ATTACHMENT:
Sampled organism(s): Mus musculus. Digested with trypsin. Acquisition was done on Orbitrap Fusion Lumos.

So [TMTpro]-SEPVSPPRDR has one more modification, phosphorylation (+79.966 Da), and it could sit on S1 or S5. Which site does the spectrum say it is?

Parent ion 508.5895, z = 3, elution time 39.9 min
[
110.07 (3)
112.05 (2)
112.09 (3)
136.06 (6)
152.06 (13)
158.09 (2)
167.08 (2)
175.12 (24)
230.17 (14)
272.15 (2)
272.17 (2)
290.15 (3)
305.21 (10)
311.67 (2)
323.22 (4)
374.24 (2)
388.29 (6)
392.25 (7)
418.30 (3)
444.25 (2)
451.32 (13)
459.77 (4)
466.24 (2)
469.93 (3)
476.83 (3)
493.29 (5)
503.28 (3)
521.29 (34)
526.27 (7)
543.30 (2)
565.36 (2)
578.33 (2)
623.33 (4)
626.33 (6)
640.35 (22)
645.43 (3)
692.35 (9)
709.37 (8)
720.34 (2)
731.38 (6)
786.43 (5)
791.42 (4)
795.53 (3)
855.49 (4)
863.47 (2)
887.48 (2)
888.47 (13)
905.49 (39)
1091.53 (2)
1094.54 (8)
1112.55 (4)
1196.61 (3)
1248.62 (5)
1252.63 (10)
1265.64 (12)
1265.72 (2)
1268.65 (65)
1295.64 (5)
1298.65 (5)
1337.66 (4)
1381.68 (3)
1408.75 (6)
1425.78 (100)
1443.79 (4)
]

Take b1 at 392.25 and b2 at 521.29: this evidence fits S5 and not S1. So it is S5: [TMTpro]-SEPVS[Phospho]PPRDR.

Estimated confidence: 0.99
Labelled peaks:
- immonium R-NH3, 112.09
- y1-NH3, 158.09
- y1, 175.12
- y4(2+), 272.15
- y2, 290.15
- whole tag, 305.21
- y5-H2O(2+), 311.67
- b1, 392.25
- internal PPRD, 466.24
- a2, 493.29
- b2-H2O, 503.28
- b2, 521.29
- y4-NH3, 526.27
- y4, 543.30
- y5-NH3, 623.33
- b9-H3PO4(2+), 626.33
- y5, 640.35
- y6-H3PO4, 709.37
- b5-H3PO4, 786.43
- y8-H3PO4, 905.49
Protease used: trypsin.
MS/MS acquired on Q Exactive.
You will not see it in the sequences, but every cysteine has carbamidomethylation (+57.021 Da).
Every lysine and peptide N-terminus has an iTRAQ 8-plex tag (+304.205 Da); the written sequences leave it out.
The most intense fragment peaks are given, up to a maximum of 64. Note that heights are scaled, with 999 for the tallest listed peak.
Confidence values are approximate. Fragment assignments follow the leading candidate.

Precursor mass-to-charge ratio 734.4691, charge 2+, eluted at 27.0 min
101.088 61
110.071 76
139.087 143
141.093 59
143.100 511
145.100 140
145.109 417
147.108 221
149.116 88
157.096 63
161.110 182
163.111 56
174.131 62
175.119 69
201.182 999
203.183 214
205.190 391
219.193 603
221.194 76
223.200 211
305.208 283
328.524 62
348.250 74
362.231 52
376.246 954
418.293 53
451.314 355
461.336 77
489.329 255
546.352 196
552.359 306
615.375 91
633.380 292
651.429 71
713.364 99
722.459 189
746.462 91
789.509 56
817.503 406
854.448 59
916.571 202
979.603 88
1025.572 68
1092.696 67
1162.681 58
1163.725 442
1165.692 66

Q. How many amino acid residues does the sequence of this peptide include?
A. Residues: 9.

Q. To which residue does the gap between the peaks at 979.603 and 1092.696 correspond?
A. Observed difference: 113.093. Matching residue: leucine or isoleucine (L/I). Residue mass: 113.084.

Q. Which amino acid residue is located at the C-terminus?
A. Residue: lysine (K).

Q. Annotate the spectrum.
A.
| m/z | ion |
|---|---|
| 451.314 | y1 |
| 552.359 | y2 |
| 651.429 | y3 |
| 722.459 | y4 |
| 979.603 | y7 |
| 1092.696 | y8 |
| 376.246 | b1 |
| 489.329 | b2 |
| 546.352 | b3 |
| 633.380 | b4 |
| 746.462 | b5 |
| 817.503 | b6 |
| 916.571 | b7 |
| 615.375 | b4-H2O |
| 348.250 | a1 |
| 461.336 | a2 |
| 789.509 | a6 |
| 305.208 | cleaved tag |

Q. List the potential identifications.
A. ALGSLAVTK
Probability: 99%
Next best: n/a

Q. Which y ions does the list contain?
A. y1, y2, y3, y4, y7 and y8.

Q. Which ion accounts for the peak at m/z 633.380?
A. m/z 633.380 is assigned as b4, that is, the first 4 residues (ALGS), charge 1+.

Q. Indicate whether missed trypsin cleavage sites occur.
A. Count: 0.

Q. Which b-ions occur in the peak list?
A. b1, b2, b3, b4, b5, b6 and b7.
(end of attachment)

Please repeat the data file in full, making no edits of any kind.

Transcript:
Sampled organism(s): Mus musculus. Digested with trypsin. Acquisition was done on Orbitrap Fusion Lumos.

So [TMTpro]-SEPVSPPRDR has one more modification, phosphorylation (+79.966 Da), and it could sit on S1 or S5. Which site does the spectrum say it is?

Parent ion 508.5895, z = 3, elution time 39.9 min
[
110.07 (3)
112.05 (2)
112.09 (3)
136.06 (6)
152.06 (13)
158.09 (2)
167.08 (2)
175.12 (24)
230.17 (14)
272.15 (2)
272.17 (2)
290.15 (3)
305.21 (10)
311.67 (2)
323.22 (4)
374.24 (2)
388.29 (6)
392.25 (7)
418.30 (3)
444.25 (2)
451.32 (13)
459.77 (4)
466.24 (2)
469.93 (3)
476.83 (3)
493.29 (5)
503.28 (3)
521.29 (34)
526.27 (7)
543.30 (2)
565.36 (2)
578.33 (2)
623.33 (4)
626.33 (6)
640.35 (22)
645.43 (3)
692.35 (9)
709.37 (8)
720.34 (2)
731.38 (6)
786.43 (5)
791.42 (4)
795.53 (3)
855.49 (4)
863.47 (2)
887.48 (2)
888.47 (13)
905.49 (39)
1091.53 (2)
1094.54 (8)
1112.55 (4)
1196.61 (3)
1248.62 (5)
1252.63 (10)
1265.64 (12)
1265.72 (2)
1268.65 (65)
1295.64 (5)
1298.65 (5)
1337.66 (4)
1381.68 (3)
1408.75 (6)
1425.78 (100)
1443.79 (4)
]

Take b1 at 392.25 and b2 at 521.29: this evidence fits S5 and not S1. So it is S5: [TMTpro]-SEPVS[Phospho]PPRDR.

Estimated confidence: 0.99
Labelled peaks:
- immonium R-NH3, 112.09
- y1-NH3, 158.09
- y1, 175.12
- y4(2+), 272.15
- y2, 290.15
- whole tag, 305.21
- y5-H2O(2+), 311.67
- b1, 392.25
- internal PPRD, 466.24
- a2, 493.29
- b2-H2O, 503.28
- b2, 521.29
- y4-NH3, 526.27
- y4, 543.30
- y5-NH3, 623.33
- b9-H3PO4(2+), 626.33
- y5, 640.35
- y6-H3PO4, 709.37
- b5-H3PO4, 786.43
- y8-H3PO4, 905.49
Protease used: trypsin.
MS/MS acquired on Q Exactive.
You will not see it in the sequences, but every cysteine has carbamidomethylation (+57.021 Da).
Every lysine and peptide N-terminus has an iTRAQ 8-plex tag (+304.205 Da); the written sequences leave it out.
The most intense fragment peaks are given, up to a maximum of 64. Note that heights are scaled, with 999 for the tallest listed peak.
Confidence values are approximate. Fragment assignments follow the leading candidate.

Precursor mass-to-charge ratio 734.4691, charge 2+, eluted at 27.0 min
101.088 61
110.071 76
139.087 143
141.093 59
143.100 511
145.100 140
145.109 417
147.108 221
149.116 88
157.096 63
161.110 182
163.111 56
174.131 62
175.119 69
201.182 999
203.183 214
205.190 391
219.193 603
221.194 76
223.200 211
305.208 283
328.524 62
348.250 74
362.231 52
376.246 954
418.293 53
451.314 355
461.336 77
489.329 255
546.352 196
552.359 306
615.375 91
633.380 292
651.429 71
713.364 99
722.459 189
746.462 91
789.509 56
817.503 406
854.448 59
916.571 202
979.603 88
1025.572 68
1092.696 67
1162.681 58
1163.725 442
1165.692 66

Q. How many amino acid residues does the sequence of this peptide include?
A. Residues: 9.

Q. To which residue does the gap between the peaks at 979.603 and 1092.696 correspond?
A. Observed difference: 113.093. Matching residue: leucine or isoleucine (L/I). Residue mass: 113.084.

Q. Which amino acid residue is located at the C-terminus?
A. Residue: lysine (K).

Q. Annotate the spectrum.
A.
| m/z | ion |
|---|---|
| 451.314 | y1 |
| 552.359 | y2 |
| 651.429 | y3 |
| 722.459 | y4 |
| 979.603 | y7 |
| 1092.696 | y8 |
| 376.246 | b1 |
| 489.329 | b2 |
| 546.352 | b3 |
| 633.380 | b4 |
| 746.462 | b5 |
| 817.503 | b6 |
| 916.571 | b7 |
| 615.375 | b4-H2O |
| 348.250 | a1 |
| 461.336 | a2 |
| 789.509 | a6 |
| 305.208 | cleaved tag |

Q. List the potential identifications.
A. ALGSLAVTK
Probability: 99%
Next best: n/a

Q. Which y ions does the list contain?
A. y1, y2, y3, y4, y7 and y8.

Q. Which ion accounts for the peak at m/z 633.380?
A. m/z 633.380 is assigned as b4, that is, the first 4 residues (ALGS), charge 1+.

Q. Indicate whether missed trypsin cleavage sites occur.
A. Count: 0.

Q. Which b-ions occur in the peak list?
A. b1, b2, b3, b4, b5, b6 and b7.